The Danny Brown song I should have heard last August | Bleader

The Danny Brown song I should have heard last August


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A guy dancing in a jungle
  • A guy dancing in a jungle.
The other day I was walking around listening to the new Future & Freeband Gang mixtape* and thinking about how artists these days (especially in hip-hop and dance music) are pretty much expected to collaborate with other musicians—and how cool that phenomenon is. On one hand it's produced a lot of good music, either by uncovering synergy between the artists or by introducing an element of head-to-head competition. (I will never tire of listening to Missy Elliott, Ludacris, and Jay-Z trying to one-up each other on the remix to Missy's "One Minute Man.") There's also an aspect to team-ups that taps into the comic book geek part of my brain and offers the same sort of appeal as seeing Wolverine pop up in a Hulk comic.

One of the side effects of the craze for collaborations is that when a rapper starts blowing up they can be inescapable, showing up on tracks alongside possibly dozens of producers and rappers looking to catch some of their reflected shine. For a particularly popular rapper with a robust work ethic this can mean way too many tracks for anyone but the most obsessive fan to keep up with.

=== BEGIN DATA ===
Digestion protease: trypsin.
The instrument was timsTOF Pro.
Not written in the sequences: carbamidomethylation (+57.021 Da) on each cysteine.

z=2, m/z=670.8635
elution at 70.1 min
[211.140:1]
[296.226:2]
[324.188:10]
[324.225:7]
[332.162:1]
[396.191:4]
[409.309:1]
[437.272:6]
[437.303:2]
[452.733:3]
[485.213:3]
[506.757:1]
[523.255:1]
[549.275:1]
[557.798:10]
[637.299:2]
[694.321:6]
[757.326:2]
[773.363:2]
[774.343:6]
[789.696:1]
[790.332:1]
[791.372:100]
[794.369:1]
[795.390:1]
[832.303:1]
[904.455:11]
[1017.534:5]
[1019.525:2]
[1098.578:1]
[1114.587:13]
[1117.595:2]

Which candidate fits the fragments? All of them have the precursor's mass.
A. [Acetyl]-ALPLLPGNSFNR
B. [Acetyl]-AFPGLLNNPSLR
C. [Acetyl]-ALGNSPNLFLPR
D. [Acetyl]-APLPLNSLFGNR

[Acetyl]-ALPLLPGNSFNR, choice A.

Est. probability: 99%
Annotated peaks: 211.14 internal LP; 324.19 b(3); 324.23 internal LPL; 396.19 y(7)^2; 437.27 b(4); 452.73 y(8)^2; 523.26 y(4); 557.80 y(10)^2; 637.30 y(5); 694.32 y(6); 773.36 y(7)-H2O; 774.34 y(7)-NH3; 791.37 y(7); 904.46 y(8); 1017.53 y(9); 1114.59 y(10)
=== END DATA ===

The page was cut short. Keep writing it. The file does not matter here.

For instance Danny Brown, whose eccentric talents resulted in a plethora of guest appearances in 2012. One of them was a team-up with British dance-music duo Evil Nine called "The Black Brad Pitt" (presumably a reference to a line from Jay-Z's version of Panjabi MC's "Mundian To Bach Ke") that came out back in August and that I had no idea even existed until its video debuted earlier today. Kinda wish I had caught that one earlier, but hearing Danny Brown's typically nasty flow for the first time while watching a guy dancing sinuously in a jungle and another guy dressed in an African-dicatator-ish outfit was pretty enjoyable.

*If you are at all interested in Future, or were just wondering why people are freaking out so intensely over him, do yourself a favor and read Rob Harvilla's essay on the man who he says "uses Auto-Tune the way Picasso used nude women." It's really good and somehow made me like Future even more than I already did, which was a whole lot.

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